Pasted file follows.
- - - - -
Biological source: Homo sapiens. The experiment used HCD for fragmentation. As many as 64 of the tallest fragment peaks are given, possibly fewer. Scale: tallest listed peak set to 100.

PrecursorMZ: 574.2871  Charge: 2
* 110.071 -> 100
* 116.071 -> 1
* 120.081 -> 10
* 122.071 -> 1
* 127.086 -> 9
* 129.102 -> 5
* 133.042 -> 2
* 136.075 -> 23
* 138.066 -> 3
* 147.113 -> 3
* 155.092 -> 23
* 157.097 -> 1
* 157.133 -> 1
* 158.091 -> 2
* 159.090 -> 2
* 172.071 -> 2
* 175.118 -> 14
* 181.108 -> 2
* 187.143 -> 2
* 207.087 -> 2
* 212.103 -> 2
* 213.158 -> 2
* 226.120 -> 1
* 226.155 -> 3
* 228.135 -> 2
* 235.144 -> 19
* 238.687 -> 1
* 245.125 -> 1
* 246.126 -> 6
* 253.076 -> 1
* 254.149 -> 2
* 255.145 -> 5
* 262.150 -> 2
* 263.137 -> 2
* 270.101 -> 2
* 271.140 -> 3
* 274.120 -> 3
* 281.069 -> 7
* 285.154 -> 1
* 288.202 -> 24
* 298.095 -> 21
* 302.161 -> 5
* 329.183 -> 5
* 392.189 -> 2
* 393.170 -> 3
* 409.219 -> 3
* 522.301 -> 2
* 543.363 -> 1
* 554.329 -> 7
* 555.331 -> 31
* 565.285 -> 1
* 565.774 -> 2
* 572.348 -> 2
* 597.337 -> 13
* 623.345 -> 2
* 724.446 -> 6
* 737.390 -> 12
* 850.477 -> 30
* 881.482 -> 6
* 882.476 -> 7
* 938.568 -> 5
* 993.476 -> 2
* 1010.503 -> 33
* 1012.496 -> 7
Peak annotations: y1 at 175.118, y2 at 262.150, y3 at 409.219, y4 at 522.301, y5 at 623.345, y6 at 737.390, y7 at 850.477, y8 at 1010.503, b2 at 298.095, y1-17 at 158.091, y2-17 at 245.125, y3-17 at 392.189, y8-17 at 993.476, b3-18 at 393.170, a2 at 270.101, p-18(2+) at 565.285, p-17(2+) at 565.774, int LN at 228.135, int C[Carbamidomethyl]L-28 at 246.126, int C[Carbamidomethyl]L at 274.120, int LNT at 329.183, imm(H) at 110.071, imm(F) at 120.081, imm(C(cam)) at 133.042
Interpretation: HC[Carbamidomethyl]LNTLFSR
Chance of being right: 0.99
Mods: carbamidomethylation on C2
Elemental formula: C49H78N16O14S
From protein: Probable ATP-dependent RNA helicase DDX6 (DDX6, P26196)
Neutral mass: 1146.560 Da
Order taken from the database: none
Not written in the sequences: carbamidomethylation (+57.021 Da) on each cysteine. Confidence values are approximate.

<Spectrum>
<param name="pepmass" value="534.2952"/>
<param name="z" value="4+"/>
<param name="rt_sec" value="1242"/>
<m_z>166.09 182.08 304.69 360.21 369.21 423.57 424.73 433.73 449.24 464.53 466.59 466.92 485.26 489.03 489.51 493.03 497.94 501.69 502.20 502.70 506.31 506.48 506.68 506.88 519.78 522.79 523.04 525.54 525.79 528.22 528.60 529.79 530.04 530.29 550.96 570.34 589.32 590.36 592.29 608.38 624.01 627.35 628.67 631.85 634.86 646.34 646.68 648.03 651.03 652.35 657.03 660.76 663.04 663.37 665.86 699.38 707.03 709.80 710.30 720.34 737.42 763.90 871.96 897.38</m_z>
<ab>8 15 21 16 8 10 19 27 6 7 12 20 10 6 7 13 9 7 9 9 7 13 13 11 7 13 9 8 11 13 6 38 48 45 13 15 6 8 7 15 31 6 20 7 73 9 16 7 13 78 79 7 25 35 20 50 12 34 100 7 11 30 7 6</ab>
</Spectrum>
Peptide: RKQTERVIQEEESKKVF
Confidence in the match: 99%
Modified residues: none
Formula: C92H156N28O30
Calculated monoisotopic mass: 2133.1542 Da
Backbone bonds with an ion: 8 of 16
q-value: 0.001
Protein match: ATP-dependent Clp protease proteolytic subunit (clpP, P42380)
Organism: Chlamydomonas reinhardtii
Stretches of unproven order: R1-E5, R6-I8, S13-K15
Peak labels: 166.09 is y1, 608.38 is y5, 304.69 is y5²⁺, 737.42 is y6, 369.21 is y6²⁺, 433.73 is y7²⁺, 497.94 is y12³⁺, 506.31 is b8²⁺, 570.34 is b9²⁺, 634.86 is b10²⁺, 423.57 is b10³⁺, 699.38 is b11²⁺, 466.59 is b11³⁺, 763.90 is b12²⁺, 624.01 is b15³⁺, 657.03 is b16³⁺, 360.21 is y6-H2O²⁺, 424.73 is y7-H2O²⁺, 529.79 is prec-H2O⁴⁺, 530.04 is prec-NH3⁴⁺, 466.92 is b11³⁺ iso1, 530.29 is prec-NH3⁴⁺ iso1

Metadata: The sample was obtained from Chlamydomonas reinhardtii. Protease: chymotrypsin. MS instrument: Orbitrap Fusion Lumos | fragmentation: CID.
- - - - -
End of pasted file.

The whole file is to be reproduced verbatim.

Biological source: Homo sapiens. The experiment used HCD for fragmentation. As many as 64 of the tallest fragment peaks are given, possibly fewer. Scale: tallest listed peak set to 100.

PrecursorMZ: 574.2871  Charge: 2
* 110.071 -> 100
* 116.071 -> 1
* 120.081 -> 10
* 122.071 -> 1
* 127.086 -> 9
* 129.102 -> 5
* 133.042 -> 2
* 136.075 -> 23
* 138.066 -> 3
* 147.113 -> 3
* 155.092 -> 23
* 157.097 -> 1
* 157.133 -> 1
* 158.091 -> 2
* 159.090 -> 2
* 172.071 -> 2
* 175.118 -> 14
* 181.108 -> 2
* 187.143 -> 2
* 207.087 -> 2
* 212.103 -> 2
* 213.158 -> 2
* 226.120 -> 1
* 226.155 -> 3
* 228.135 -> 2
* 235.144 -> 19
* 238.687 -> 1
* 245.125 -> 1
* 246.126 -> 6
* 253.076 -> 1
* 254.149 -> 2
* 255.145 -> 5
* 262.150 -> 2
* 263.137 -> 2
* 270.101 -> 2
* 271.140 -> 3
* 274.120 -> 3
* 281.069 -> 7
* 285.154 -> 1
* 288.202 -> 24
* 298.095 -> 21
* 302.161 -> 5
* 329.183 -> 5
* 392.189 -> 2
* 393.170 -> 3
* 409.219 -> 3
* 522.301 -> 2
* 543.363 -> 1
* 554.329 -> 7
* 555.331 -> 31
* 565.285 -> 1
* 565.774 -> 2
* 572.348 -> 2
* 597.337 -> 13
* 623.345 -> 2
* 724.446 -> 6
* 737.390 -> 12
* 850.477 -> 30
* 881.482 -> 6
* 882.476 -> 7
* 938.568 -> 5
* 993.476 -> 2
* 1010.503 -> 33
* 1012.496 -> 7
Peak annotations: y1 at 175.118, y2 at 262.150, y3 at 409.219, y4 at 522.301, y5 at 623.345, y6 at 737.390, y7 at 850.477, y8 at 1010.503, b2 at 298.095, y1-17 at 158.091, y2-17 at 245.125, y3-17 at 392.189, y8-17 at 993.476, b3-18 at 393.170, a2 at 270.101, p-18(2+) at 565.285, p-17(2+) at 565.774, int LN at 228.135, int C[Carbamidomethyl]L-28 at 246.126, int C[Carbamidomethyl]L at 274.120, int LNT at 329.183, imm(H) at 110.071, imm(F) at 120.081, imm(C(cam)) at 133.042
Interpretation: HC[Carbamidomethyl]LNTLFSR
Chance of being right: 0.99
Mods: carbamidomethylation on C2
Elemental formula: C49H78N16O14S
From protein: Probable ATP-dependent RNA helicase DDX6 (DDX6, P26196)
Neutral mass: 1146.560 Da
Order taken from the database: none
Not written in the sequences: carbamidomethylation (+57.021 Da) on each cysteine. Confidence values are approximate.

<Spectrum>
<param name="pepmass" value="534.2952"/>
<param name="z" value="4+"/>
<param name="rt_sec" value="1242"/>
<m_z>166.09 182.08 304.69 360.21 369.21 423.57 424.73 433.73 449.24 464.53 466.59 466.92 485.26 489.03 489.51 493.03 497.94 501.69 502.20 502.70 506.31 506.48 506.68 506.88 519.78 522.79 523.04 525.54 525.79 528.22 528.60 529.79 530.04 530.29 550.96 570.34 589.32 590.36 592.29 608.38 624.01 627.35 628.67 631.85 634.86 646.34 646.68 648.03 651.03 652.35 657.03 660.76 663.04 663.37 665.86 699.38 707.03 709.80 710.30 720.34 737.42 763.90 871.96 897.38</m_z>
<ab>8 15 21 16 8 10 19 27 6 7 12 20 10 6 7 13 9 7 9 9 7 13 13 11 7 13 9 8 11 13 6 38 48 45 13 15 6 8 7 15 31 6 20 7 73 9 16 7 13 78 79 7 25 35 20 50 12 34 100 7 11 30 7 6</ab>
</Spectrum>
Peptide: RKQTERVIQEEESKKVF
Confidence in the match: 99%
Modified residues: none
Formula: C92H156N28O30
Calculated monoisotopic mass: 2133.1542 Da
Backbone bonds with an ion: 8 of 16
q-value: 0.001
Protein match: ATP-dependent Clp protease proteolytic subunit (clpP, P42380)
Organism: Chlamydomonas reinhardtii
Stretches of unproven order: R1-E5, R6-I8, S13-K15
Peak labels: 166.09 is y1, 608.38 is y5, 304.69 is y5²⁺, 737.42 is y6, 369.21 is y6²⁺, 433.73 is y7²⁺, 497.94 is y12³⁺, 506.31 is b8²⁺, 570.34 is b9²⁺, 634.86 is b10²⁺, 423.57 is b10³⁺, 699.38 is b11²⁺, 466.59 is b11³⁺, 763.90 is b12²⁺, 624.01 is b15³⁺, 657.03 is b16³⁺, 360.21 is y6-H2O²⁺, 424.73 is y7-H2O²⁺, 529.79 is prec-H2O⁴⁺, 530.04 is prec-NH3⁴⁺, 466.92 is b11³⁺ iso1, 530.29 is prec-NH3⁴⁺ iso1

Metadata: The sample was obtained from Chlamydomonas reinhardtii. Protease: chymotrypsin. MS instrument: Orbitrap Fusion Lumos | fragmentation: CID.